Don’t take Grandparenting for Granted0
In the U.S. the average age of becoming a grandparent is 47, and 70% of Americans have grandchildren. That means that most of us will spend about one third of our lives as grandparents. Ant that’s a good thing, since statistics demonstrate that women who have grandchildren live longer, and that children with involved grandparents have higher IQ’s. At the same time, the U.S. divorce rate remains around 50% and two career parents have become the norm rather than the exception. Child obesity rates are above 15%, cyber-bullying amnd gang violence remain common, and behavioral and emotional problems in early childhood are on the rise. In other words, kids and parents need grandparents more than ever.
We may not be able to control if and when we become grandparents, but we can – and should- take ownership of this important new role. I have been a psychotherapist in private practice for over 15 years, and I have taught a parenting class for ten years.
Among my clients and friends who are grandparents, I often hear things like, “I raised my own kids and they turned out fine, so I know how to be a grandparent,” or “it is easier to be a grandparent than to be a parent so it will come naturally,” or “my job is just to love my grandchildren.” I have witnessed the pain and heartache that these misconceptions cause.
The role of grandparents is critically important today, when our grown children and their convictions have been challenged by all the changes in social values and beliefs that have marked the last thirty years. Young couples are waiting longer to start families and having fewer kids, so there is a shortage of grandchildren and grandparents are living longer so the children are more precious than ever. We, as grandparents, have an inestimable opportunity to make a positive mark as role models for our grandchildren who will spend one half of their lives in the role. We are the source of their roots and thereby fill a need that can be filled by no one else.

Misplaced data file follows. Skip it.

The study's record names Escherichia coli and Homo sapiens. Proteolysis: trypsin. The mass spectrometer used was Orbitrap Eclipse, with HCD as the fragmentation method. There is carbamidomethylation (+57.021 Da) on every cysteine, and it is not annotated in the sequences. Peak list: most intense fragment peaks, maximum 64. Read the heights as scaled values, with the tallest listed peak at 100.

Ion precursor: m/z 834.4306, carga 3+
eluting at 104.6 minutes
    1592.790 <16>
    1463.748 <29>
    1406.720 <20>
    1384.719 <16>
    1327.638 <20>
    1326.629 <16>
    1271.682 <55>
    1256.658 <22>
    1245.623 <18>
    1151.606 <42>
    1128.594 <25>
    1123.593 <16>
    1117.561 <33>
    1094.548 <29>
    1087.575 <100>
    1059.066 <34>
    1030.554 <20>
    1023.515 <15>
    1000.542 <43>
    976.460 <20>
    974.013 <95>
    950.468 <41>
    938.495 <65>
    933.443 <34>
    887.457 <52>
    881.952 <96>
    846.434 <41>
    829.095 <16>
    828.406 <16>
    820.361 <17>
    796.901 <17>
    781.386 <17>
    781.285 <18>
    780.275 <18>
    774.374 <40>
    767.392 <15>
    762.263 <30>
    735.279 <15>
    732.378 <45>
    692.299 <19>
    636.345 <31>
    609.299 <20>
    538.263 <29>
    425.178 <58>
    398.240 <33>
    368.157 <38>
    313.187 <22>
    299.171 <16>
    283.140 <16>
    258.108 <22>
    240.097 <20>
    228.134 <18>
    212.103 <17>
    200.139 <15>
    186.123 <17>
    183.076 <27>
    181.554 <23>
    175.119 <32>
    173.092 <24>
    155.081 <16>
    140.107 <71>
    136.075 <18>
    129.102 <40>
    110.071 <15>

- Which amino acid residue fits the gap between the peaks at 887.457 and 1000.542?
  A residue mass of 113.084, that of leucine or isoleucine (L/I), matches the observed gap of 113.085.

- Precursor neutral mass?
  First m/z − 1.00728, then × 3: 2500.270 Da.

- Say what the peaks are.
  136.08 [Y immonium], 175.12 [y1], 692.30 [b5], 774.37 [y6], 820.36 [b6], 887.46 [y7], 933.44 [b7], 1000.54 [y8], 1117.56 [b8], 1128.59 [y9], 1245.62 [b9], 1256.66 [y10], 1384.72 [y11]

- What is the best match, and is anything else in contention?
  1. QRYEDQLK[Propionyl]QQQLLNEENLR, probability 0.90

I recently became a grandparent and I immediately hit the books. I stay in touch with parenting trends and am in contact with new parents in my work so I am pretty well informed. But, I view this opportunity that I have been given just as I did becoming a parent, as a gift to be treasured and I want to do it right. What does that mean? I have two children, so I know I will only have a few grandchildren. At the same time, I am very healthy and statistics tell me I may be lucky to live many more years than my mother or grandmother, so I have a chance to be an important influence for my grandkids. But what kind of grandparent do I want to be and how do I go about being that person? How can I seize the opportunity to support my daughters as they become parents, bond with my sons-in-laws, and create lasting relationships with my grandchildren?
These are questions I am trying to answer for myself, and for my friends and clients. I have heard many stories of problems that arise when grandchildren enter the extended family. Old wounds are triggered, grandparents create tension by undermining their children’s parenting, children don’t trust their parents with the youngest family members, in-laws interfere with existing parent-child bonds and cause resentment and misunderstandings, and on and on. I know that many of the problems can be avoided and I will draw upon my knowledge of child development and family therapy to develop a holistic approach that makes families stronger.
I will explore these concepts and continue to write about the changing landscape of parenting and grandparenting at my website: www.grannysez.com.
If you want to meet with other grandparents and discuss grandparenting in the 21st century come to the Grandparenting class at Cottage Hospital. It is a lively, interactive two hour class for grandparents of all ages. Call the education department at (805) 569-8229 for details.
[AUTHOR: Janet Lengsfelder, R.N., MFT Marriage family Therapist]